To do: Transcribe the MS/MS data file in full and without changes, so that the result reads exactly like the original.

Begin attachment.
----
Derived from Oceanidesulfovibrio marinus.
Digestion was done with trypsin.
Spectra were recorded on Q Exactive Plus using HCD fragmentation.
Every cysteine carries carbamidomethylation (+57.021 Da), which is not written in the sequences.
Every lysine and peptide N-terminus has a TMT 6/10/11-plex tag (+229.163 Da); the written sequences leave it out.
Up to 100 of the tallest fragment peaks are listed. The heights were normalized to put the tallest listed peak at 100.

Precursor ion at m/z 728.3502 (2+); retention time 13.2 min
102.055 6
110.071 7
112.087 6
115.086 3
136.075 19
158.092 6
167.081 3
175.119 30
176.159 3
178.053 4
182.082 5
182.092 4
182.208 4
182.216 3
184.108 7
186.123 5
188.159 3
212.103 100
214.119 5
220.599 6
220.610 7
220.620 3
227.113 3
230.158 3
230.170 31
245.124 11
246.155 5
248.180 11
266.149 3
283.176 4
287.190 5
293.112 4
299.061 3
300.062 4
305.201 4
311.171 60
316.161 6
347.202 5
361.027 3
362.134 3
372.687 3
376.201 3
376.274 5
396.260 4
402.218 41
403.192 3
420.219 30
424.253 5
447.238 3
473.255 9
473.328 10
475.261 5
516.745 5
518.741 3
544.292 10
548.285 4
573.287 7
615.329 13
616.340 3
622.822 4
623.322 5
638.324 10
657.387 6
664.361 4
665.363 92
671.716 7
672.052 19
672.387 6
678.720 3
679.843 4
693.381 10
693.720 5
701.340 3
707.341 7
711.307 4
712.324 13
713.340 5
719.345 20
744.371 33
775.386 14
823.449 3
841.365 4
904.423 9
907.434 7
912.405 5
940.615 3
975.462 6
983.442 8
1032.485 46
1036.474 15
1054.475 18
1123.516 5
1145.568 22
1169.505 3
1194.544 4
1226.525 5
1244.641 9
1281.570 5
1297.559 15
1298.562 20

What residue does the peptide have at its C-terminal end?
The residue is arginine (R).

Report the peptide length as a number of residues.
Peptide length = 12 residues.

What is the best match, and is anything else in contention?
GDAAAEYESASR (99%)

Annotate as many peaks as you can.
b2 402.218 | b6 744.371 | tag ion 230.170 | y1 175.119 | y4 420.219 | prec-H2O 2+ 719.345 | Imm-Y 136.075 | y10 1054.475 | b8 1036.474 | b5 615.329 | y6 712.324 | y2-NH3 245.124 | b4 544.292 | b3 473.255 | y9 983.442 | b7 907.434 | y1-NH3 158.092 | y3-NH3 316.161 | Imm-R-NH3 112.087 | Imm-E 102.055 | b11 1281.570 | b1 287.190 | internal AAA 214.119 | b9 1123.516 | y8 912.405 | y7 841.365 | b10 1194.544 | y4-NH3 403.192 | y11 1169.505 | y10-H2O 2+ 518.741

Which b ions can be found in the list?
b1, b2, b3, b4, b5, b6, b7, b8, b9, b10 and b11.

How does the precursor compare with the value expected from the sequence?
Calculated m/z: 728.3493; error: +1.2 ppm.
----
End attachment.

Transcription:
Derived from Oceanidesulfovibrio marinus.
Digestion was done with trypsin.
Spectra were recorded on Q Exactive Plus using HCD fragmentation.
Every cysteine carries carbamidomethylation (+57.021 Da), which is not written in the sequences.
Every lysine and peptide N-terminus has a TMT 6/10/11-plex tag (+229.163 Da); the written sequences leave it out.
Up to 100 of the tallest fragment peaks are listed. The heights were normalized to put the tallest listed peak at 100.

Precursor ion at m/z 728.3502 (2+); retention time 13.2 min
102.055 6
110.071 7
112.087 6
115.086 3
136.075 19
158.092 6
167.081 3
175.119 30
176.159 3
178.053 4
182.082 5
182.092 4
182.208 4
182.216 3
184.108 7
186.123 5
188.159 3
212.103 100
214.119 5
220.599 6
220.610 7
220.620 3
227.113 3
230.158 3
230.170 31
245.124 11
246.155 5
248.180 11
266.149 3
283.176 4
287.190 5
293.112 4
299.061 3
300.062 4
305.201 4
311.171 60
316.161 6
347.202 5
361.027 3
362.134 3
372.687 3
376.201 3
376.274 5
396.260 4
402.218 41
403.192 3
420.219 30
424.253 5
447.238 3
473.255 9
473.328 10
475.261 5
516.745 5
518.741 3
544.292 10
548.285 4
573.287 7
615.329 13
616.340 3
622.822 4
623.322 5
638.324 10
657.387 6
664.361 4
665.363 92
671.716 7
672.052 19
672.387 6
678.720 3
679.843 4
693.381 10
693.720 5
701.340 3
707.341 7
711.307 4
712.324 13
713.340 5
719.345 20
744.371 33
775.386 14
823.449 3
841.365 4
904.423 9
907.434 7
912.405 5
940.615 3
975.462 6
983.442 8
1032.485 46
1036.474 15
1054.475 18
1123.516 5
1145.568 22
1169.505 3
1194.544 4
1226.525 5
1244.641 9
1281.570 5
1297.559 15
1298.562 20

What residue does the peptide have at its C-terminal end?
The residue is arginine (R).

Report the peptide length as a number of residues.
Peptide length = 12 residues.

What is the best match, and is anything else in contention?
GDAAAEYESASR (99%)

Annotate as many peaks as you can.
b2 402.218 | b6 744.371 | tag ion 230.170 | y1 175.119 | y4 420.219 | prec-H2O 2+ 719.345 | Imm-Y 136.075 | y10 1054.475 | b8 1036.474 | b5 615.329 | y6 712.324 | y2-NH3 245.124 | b4 544.292 | b3 473.255 | y9 983.442 | b7 907.434 | y1-NH3 158.092 | y3-NH3 316.161 | Imm-R-NH3 112.087 | Imm-E 102.055 | b11 1281.570 | b1 287.190 | internal AAA 214.119 | b9 1123.516 | y8 912.405 | y7 841.365 | b10 1194.544 | y4-NH3 403.192 | y11 1169.505 | y10-H2O 2+ 518.741

Which b ions can be found in the list?
b1, b2, b3, b4, b5, b6, b7, b8, b9, b10 and b11.

How does the precursor compare with the value expected from the sequence?
Calculated m/z: 728.3493; error: +1.2 ppm.